Building your Team – Great League [Under Construction]
if you are a long time player and have maintained a practice of just keeping the highest CP pokemon you have, you’re in luck, many of them are likely competitive for PvP.
Heres a list of Pokemon who it’s possible you’ve accumulated without knowing about it. All level 35 or so.
- LV 30+ Azumarill (Bubble + Ice Beam / Play Rough)
- L30+ Medicham (Counter + Any Moveset)
- L30+ Wormadam (Bug Bite + Rion Head / Bug Buzz)
- L30+ Dragonair (Dragon Breath + Aqua Tail / Wrap)
- L30+ Alolan Rattata (Bite + Crunch / Hyper Fang)
- L20 Machamp (Counter + Cross Chop / Heavy Slam)
Heres Pokemon that are decently common to begin collecting for evolution. The First Number for the CP Range is when you can be certain the pokemon will evolve below 1500. The second number is the maximum cp where it’s still “possible” the pokemon will evolve below 1500, but not certain:
- Swablu – CP <551 / 616
- Marill CP <435 / 338
- Hoot hoot CP <431 / 501
- Nosepass CP <653 / 716
- Clefairy CP <656 / 711
- Jigglypuff CP <478 / 564
- Kingdra CP <545 / 600
- Skorupi CP <559 / 617
- Meditite CP <657 / 726
- Shieldon CP< 812 / 864
- Onix CP <622 / 684
- Barboach CP <530 / 592
These Pokemon are pretty hard to find, but they are scary to face and something to look out for.
- Deoxys (Defense) – This mon is incredible, but it is unable to be traded. If you do not already have one, there isn’t any way to get one (as of February 2020).
- Cresselia – Similiar usefulness, but the only way to get it’s CP below 1500 is to have it lower via trading. From Raids the IV floor is so high that you need to get it from someone else, ideally at a low friendship level (which is also more expensive in stardust).
- Meganium, Venusaur, Umbreon, Blastoise, Swampert, Blaziken – Community Day movesets are wanted, and you will need to wait until December to evolve for them.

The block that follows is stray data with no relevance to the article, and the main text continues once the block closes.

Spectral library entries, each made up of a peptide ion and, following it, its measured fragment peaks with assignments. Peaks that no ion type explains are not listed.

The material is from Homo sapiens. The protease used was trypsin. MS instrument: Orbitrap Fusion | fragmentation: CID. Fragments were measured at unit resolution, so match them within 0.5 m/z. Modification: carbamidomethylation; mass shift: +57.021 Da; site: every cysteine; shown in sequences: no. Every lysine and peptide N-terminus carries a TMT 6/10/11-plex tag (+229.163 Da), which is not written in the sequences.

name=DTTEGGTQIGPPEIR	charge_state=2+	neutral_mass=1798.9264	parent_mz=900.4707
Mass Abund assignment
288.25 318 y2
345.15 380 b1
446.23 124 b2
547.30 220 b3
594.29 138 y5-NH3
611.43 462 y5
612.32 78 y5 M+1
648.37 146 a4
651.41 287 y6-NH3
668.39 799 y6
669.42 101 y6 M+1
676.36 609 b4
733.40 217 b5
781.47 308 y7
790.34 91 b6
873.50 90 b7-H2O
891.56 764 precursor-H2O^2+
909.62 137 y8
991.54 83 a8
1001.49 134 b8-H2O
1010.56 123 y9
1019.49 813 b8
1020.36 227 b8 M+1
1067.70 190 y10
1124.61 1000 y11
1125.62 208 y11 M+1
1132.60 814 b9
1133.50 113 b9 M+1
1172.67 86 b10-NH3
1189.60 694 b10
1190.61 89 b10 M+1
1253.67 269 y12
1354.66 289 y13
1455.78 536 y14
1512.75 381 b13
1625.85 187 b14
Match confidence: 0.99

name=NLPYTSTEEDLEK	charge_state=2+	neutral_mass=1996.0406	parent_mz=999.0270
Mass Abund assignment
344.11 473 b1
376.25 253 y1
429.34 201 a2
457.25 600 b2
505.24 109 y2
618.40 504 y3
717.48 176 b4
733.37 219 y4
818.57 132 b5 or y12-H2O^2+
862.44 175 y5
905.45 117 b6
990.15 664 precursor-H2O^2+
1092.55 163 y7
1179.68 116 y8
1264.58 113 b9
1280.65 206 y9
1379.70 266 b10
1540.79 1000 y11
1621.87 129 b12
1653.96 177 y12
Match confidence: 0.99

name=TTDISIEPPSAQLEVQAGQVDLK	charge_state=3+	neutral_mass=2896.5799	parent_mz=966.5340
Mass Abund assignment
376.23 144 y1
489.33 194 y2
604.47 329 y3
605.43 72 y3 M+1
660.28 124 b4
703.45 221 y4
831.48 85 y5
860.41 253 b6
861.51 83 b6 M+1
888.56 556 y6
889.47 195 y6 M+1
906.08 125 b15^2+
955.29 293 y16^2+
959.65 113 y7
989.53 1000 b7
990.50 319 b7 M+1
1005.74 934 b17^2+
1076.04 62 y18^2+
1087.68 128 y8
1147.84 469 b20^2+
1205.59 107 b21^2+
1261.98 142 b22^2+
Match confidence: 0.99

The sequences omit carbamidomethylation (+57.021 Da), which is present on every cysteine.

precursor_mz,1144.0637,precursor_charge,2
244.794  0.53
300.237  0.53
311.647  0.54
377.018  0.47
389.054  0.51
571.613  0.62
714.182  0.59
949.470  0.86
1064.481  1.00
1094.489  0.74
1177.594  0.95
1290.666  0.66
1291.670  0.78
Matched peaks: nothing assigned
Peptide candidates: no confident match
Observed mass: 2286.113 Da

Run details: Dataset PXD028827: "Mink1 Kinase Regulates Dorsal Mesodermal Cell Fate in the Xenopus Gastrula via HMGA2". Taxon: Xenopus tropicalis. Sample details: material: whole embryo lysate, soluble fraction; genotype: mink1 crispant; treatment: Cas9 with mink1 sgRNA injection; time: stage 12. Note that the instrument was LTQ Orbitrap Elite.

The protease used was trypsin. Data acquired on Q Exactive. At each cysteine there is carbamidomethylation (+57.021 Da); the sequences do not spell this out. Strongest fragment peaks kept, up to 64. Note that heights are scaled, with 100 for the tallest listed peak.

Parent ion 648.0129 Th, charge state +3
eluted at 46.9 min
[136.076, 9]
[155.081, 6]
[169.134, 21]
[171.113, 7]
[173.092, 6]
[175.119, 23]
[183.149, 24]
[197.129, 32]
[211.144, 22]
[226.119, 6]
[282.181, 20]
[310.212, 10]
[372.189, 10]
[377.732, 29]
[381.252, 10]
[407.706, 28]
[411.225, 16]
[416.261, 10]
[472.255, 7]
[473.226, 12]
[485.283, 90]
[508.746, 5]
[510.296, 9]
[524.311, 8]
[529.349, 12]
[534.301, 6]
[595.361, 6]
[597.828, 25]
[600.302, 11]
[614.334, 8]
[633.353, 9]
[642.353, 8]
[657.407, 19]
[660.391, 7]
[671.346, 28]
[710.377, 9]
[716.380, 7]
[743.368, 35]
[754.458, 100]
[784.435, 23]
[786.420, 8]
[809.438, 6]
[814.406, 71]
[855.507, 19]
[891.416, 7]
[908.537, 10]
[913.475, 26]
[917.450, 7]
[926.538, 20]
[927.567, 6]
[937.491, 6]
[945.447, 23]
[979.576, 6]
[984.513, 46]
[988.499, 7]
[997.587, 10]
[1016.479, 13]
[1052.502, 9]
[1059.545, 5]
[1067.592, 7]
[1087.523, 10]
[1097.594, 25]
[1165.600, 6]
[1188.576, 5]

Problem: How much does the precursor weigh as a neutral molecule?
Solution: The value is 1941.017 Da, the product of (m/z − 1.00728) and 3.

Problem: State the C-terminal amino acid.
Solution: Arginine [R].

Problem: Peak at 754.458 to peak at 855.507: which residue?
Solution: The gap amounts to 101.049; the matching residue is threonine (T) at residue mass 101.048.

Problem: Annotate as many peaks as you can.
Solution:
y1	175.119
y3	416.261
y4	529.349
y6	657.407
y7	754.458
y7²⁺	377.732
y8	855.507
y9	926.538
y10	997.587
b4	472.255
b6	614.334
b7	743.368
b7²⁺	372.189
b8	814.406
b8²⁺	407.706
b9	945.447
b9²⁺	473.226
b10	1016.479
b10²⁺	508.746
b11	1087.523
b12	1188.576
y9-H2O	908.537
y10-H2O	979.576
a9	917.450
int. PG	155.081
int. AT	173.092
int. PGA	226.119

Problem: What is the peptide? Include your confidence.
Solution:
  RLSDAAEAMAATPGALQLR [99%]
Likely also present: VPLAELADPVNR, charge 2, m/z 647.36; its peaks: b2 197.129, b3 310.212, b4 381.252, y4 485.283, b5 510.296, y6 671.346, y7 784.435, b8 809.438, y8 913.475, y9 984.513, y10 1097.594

- Bastiodon – Shieldon is uncommon.
- Trophius – Region Locked to South America Region.
- Uxie – Region Locked to Asia-Pacific Region.
- Jirachi – You only get one, from a time-consuming quest, and if you already powered it up you are out of luck.
- Lucario – Riolu are a very rare hatch, and if the IV’s are good it will evolve too strong.
- Skarmory / Alolan Marowak – Much more common than the rest, but still a bit of work
There are a couple of ways to be efficient with resources.
The stardust cost to get extra Charge Moves on pokemon varies! 10K ones are the cheapest. All Starters and baby pokemon have 10k second move costs.
Babies are of particular note, because many of their evolved forms have more expensive costs, meaning it is more efficient to get a second charge move while pokemon are babies. This is important for: Togepi, Tyrogue, Smoochum, Elekid, Magby, Chingling, Riolu, and Azurill. If you want a second charge move on your Hitmons, Lucario, and Azmaril, do it when they are a baby.
Other Pokemon with 10k costs that are good in Great League: Ivysaur, Venusaur, Blastoise, Beedrill, Pidgeotto, Clefable, Wigglytuff, Golbat, Meganium, Noctowl, Munchlax, Blaziken, Lairon, Aggron, Altaria, Whiscash, Grotle, Torterra, Empoleon, Bibarel, Wormadam, Cherrim, and Crustle.
You can reduce the power up cost by purifying shadow pokemon, as well as getting lucky pokemon. Purification also discounts second charge moves and candy costs.
- In Gym Leader Battles ties count as wins, but in PvP battles, Ties count as losses.
- Clicking the “ENCOUNTER ?” button in GO Battle League rewards shows all available Pokémon encounters!
- the berry silhouette reward is a pool of rewards beyond just berries. Including TMs and Sinnoh Stones.